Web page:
Student ascending circular stairway at IU Kokomo's library

In 2013, IU announced the establishment of the Media Digitization and Preservation Initiative (MDPI), with total funding of $15 million over the next five years. The goal of this initiative is extremely ambitious: to digitize, preserve, and make universally available (consistent with copyright or other legal restrictions) by IU’s Bicentennial all of the perishable media objects judged important by experts on all campuses. This initiative is being carried out as part of a public/private partnership and leverages IU’s decades-long investment in information technology infrastructure .

The transformation of universities from the physical to the virtual world of digitization is both essential and irreversible. IU has been a leader in this area, and with MDPI will remain a leader. There is increasing interest in this area, not only in academia but commercially, as the gravity of the preservation situation with such material becomes more widely recognized. Hence, we expect that the initiative will make IU truly the preeminent leader in this field, and thus open up many new opportunities for partnership and collaboration. This initiative will provide outstanding opportunities for education and research in the School of Informatics and Computing, in the new Media School, and in the critically acclaimed IU Cinema.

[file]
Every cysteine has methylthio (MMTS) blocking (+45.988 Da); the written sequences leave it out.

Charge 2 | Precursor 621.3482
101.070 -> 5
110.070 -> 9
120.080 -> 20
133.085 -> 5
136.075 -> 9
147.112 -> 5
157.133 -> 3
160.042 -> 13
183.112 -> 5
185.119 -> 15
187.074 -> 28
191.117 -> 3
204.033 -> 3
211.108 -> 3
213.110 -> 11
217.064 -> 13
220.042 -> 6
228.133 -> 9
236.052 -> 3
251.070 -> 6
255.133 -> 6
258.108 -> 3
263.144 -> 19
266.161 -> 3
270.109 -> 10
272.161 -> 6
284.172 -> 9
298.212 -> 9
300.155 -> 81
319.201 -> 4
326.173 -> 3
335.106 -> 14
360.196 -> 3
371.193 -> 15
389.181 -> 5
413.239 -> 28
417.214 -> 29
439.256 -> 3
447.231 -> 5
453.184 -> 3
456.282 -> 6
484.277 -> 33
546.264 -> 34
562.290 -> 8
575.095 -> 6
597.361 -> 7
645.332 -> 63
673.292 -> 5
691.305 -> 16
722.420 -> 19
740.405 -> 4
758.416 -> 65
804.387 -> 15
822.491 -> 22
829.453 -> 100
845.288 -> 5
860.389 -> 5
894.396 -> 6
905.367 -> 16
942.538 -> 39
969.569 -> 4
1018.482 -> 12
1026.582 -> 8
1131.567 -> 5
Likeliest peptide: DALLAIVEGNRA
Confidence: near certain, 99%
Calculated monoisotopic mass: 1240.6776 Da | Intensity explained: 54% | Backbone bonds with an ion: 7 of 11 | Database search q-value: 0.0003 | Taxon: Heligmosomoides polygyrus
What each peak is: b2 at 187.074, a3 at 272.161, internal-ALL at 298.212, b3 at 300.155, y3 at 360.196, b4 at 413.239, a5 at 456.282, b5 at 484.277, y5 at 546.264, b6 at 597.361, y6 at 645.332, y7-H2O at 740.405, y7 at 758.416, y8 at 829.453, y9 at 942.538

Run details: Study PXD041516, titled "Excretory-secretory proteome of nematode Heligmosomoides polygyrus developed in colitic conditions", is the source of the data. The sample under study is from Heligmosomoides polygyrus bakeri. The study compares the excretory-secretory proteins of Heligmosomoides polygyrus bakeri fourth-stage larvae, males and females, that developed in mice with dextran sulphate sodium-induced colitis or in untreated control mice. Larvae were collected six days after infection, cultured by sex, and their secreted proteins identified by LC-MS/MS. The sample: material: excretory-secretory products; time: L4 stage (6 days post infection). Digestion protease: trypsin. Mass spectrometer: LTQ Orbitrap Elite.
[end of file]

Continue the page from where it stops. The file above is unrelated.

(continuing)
Bicentennial Action Items

  1. IU will complete the Media Digitization and Preservation Initiative.
  2. IU will develop a detailed university-wide Digitization Master Plan and begin its implementation.
  3. IU will create a robust set of easily accessible services to store, preserve, and provide access to digital collections in all formats; support their use in research, teaching, and learning; and support reuse of research data and work products in all formats.

Continuing Priorities

  • Ensure that IU continues to provide an outstanding, flexible, and secure IT infrastructure for students, faculty, and staff
  • Invest in cyberinfrastructure for education and research that emphasizes flexible and scalable high speed computation, massive data storage, and extensive high-speed network connectivity that enables education and research
  • Implement Empowering People: IU’s Strategic Plan for IT, with particular focus on systems for the use of institutional data, supporting student success, and facilitating academic processes
  • Maintain IU’s leadership role in network management and cybersecurity in Indiana, nationally, and internationally
  • Evolve IU’s approaches to data and systems in ways that enable best practices across the university
  • Align technology-based library and information services with physical library spaces and services
  • Improve and adapt library services to meet the evolving needs of students and faculty and fit with users’ workflows for teaching, learning, and research
  • Deliver and maintain contemporary enterprise systems to support operational effectiveness and efficiency with a renewed emphasis on analytics for decision support
  • Support leadership role in sustainable and energy-efficient computing